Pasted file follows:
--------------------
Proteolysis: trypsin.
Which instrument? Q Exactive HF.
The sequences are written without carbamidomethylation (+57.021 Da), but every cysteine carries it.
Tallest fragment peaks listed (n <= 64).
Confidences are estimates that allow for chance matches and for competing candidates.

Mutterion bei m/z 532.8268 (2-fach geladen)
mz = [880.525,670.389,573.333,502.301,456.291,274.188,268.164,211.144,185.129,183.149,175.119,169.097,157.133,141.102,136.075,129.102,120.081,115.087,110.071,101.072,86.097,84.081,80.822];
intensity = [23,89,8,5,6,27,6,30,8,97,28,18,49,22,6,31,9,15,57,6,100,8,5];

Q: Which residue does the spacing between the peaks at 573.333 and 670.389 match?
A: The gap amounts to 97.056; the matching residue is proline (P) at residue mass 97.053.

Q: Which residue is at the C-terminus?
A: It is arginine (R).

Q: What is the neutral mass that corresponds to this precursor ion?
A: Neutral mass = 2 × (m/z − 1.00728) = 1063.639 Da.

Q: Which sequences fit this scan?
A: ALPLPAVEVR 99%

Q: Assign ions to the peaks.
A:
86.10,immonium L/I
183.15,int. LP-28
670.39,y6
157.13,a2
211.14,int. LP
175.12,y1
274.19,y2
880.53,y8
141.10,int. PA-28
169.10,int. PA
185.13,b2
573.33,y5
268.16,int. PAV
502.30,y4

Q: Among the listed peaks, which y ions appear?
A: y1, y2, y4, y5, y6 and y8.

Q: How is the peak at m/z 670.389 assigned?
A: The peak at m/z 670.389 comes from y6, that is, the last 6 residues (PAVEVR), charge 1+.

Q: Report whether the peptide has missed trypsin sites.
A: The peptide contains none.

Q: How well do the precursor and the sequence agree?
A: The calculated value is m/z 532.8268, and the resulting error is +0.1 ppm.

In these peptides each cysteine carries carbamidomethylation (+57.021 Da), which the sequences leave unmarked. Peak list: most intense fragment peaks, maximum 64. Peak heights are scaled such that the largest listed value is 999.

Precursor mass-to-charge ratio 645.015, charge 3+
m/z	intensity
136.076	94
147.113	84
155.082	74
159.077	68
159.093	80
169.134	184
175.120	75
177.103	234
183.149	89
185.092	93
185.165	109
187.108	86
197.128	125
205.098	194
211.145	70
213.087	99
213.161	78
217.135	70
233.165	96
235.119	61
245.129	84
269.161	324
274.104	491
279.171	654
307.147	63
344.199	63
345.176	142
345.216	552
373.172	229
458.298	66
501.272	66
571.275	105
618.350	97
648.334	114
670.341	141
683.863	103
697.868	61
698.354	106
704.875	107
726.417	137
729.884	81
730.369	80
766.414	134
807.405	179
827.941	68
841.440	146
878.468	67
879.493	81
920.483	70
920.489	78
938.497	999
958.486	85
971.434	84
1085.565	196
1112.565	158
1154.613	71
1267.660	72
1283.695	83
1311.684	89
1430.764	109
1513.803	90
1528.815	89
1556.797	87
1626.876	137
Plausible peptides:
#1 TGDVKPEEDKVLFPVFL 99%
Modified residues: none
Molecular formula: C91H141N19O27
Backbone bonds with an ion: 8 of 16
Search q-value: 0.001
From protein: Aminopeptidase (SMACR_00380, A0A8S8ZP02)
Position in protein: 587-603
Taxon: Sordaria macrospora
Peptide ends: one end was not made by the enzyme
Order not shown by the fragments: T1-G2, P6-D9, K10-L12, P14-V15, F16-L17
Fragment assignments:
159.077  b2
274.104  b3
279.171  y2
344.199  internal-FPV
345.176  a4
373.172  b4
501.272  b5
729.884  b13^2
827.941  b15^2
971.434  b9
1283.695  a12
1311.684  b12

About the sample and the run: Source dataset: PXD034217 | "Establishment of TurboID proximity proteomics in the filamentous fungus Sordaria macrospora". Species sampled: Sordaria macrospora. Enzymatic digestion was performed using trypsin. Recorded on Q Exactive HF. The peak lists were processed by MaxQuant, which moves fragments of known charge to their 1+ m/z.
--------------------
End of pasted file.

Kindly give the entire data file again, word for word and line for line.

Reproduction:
Proteolysis: trypsin.
Which instrument? Q Exactive HF.
The sequences are written without carbamidomethylation (+57.021 Da), but every cysteine carries it.
Tallest fragment peaks listed (n <= 64).
Confidences are estimates that allow for chance matches and for competing candidates.

Mutterion bei m/z 532.8268 (2-fach geladen)
mz = [880.525,670.389,573.333,502.301,456.291,274.188,268.164,211.144,185.129,183.149,175.119,169.097,157.133,141.102,136.075,129.102,120.081,115.087,110.071,101.072,86.097,84.081,80.822];
intensity = [23,89,8,5,6,27,6,30,8,97,28,18,49,22,6,31,9,15,57,6,100,8,5];

Q: Which residue does the spacing between the peaks at 573.333 and 670.389 match?
A: The gap amounts to 97.056; the matching residue is proline (P) at residue mass 97.053.

Q: Which residue is at the C-terminus?
A: It is arginine (R).

Q: What is the neutral mass that corresponds to this precursor ion?
A: Neutral mass = 2 × (m/z − 1.00728) = 1063.639 Da.

Q: Which sequences fit this scan?
A: ALPLPAVEVR 99%

Q: Assign ions to the peaks.
A:
86.10,immonium L/I
183.15,int. LP-28
670.39,y6
157.13,a2
211.14,int. LP
175.12,y1
274.19,y2
880.53,y8
141.10,int. PA-28
169.10,int. PA
185.13,b2
573.33,y5
268.16,int. PAV
502.30,y4

Q: Among the listed peaks, which y ions appear?
A: y1, y2, y4, y5, y6 and y8.

Q: How is the peak at m/z 670.389 assigned?
A: The peak at m/z 670.389 comes from y6, that is, the last 6 residues (PAVEVR), charge 1+.

Q: Report whether the peptide has missed trypsin sites.
A: The peptide contains none.

Q: How well do the precursor and the sequence agree?
A: The calculated value is m/z 532.8268, and the resulting error is +0.1 ppm.

In these peptides each cysteine carries carbamidomethylation (+57.021 Da), which the sequences leave unmarked. Peak list: most intense fragment peaks, maximum 64. Peak heights are scaled such that the largest listed value is 999.

Precursor mass-to-charge ratio 645.015, charge 3+
m/z	intensity
136.076	94
147.113	84
155.082	74
159.077	68
159.093	80
169.134	184
175.120	75
177.103	234
183.149	89
185.092	93
185.165	109
187.108	86
197.128	125
205.098	194
211.145	70
213.087	99
213.161	78
217.135	70
233.165	96
235.119	61
245.129	84
269.161	324
274.104	491
279.171	654
307.147	63
344.199	63
345.176	142
345.216	552
373.172	229
458.298	66
501.272	66
571.275	105
618.350	97
648.334	114
670.341	141
683.863	103
697.868	61
698.354	106
704.875	107
726.417	137
729.884	81
730.369	80
766.414	134
807.405	179
827.941	68
841.440	146
878.468	67
879.493	81
920.483	70
920.489	78
938.497	999
958.486	85
971.434	84
1085.565	196
1112.565	158
1154.613	71
1267.660	72
1283.695	83
1311.684	89
1430.764	109
1513.803	90
1528.815	89
1556.797	87
1626.876	137
Plausible peptides:
#1 TGDVKPEEDKVLFPVFL 99%
Modified residues: none
Molecular formula: C91H141N19O27
Backbone bonds with an ion: 8 of 16
Search q-value: 0.001
From protein: Aminopeptidase (SMACR_00380, A0A8S8ZP02)
Position in protein: 587-603
Taxon: Sordaria macrospora
Peptide ends: one end was not made by the enzyme
Order not shown by the fragments: T1-G2, P6-D9, K10-L12, P14-V15, F16-L17
Fragment assignments:
159.077  b2
274.104  b3
279.171  y2
344.199  internal-FPV
345.176  a4
373.172  b4
501.272  b5
729.884  b13^2
827.941  b15^2
971.434  b9
1283.695  a12
1311.684  b12

About the sample and the run: Source dataset: PXD034217 | "Establishment of TurboID proximity proteomics in the filamentous fungus Sordaria macrospora". Species sampled: Sordaria macrospora. Enzymatic digestion was performed using trypsin. Recorded on Q Exactive HF. The peak lists were processed by MaxQuant, which moves fragments of known charge to their 1+ m/z.